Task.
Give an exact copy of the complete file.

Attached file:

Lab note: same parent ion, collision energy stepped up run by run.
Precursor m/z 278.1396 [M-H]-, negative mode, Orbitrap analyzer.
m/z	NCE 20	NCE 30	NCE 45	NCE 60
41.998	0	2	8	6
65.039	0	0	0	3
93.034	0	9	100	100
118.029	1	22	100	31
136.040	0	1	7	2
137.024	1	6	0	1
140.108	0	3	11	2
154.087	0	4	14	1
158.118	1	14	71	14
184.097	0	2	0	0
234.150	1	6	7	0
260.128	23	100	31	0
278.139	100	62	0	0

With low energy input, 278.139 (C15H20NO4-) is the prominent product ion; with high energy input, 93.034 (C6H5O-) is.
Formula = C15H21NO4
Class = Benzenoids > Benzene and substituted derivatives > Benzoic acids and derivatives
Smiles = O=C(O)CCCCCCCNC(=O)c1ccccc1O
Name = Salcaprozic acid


Lab note: same parent ion, collision energy stepped up run by run.
Precursor m/z 278.1396 [M-H]-, negative mode, Orbitrap analyzer.
m/z	NCE 20	NCE 30	NCE 45	NCE 60
41.998	0	2	8	6
65.039	0	0	0	3
93.034	0	9	100	100
118.029	1	22	100	31
136.040	0	1	7	2
137.024	1	6	0	1
140.108	0	3	11	2
154.087	0	4	14	1
158.118	1	14	71	14
184.097	0	2	0	0
234.150	1	6	7	0
260.128	23	100	31	0
278.139	100	62	0	0

With low energy input, 278.139 (C15H20NO4-) is the prominent product ion; with high energy input, 93.034 (C6H5O-) is.
Formula = C15H21NO4
Class = Benzenoids > Benzene and substituted derivatives > Benzoic acids and derivatives
Smiles = O=C(O)CCCCCCCNC(=O)c1ccccc1O
Name = Salcaprozic acid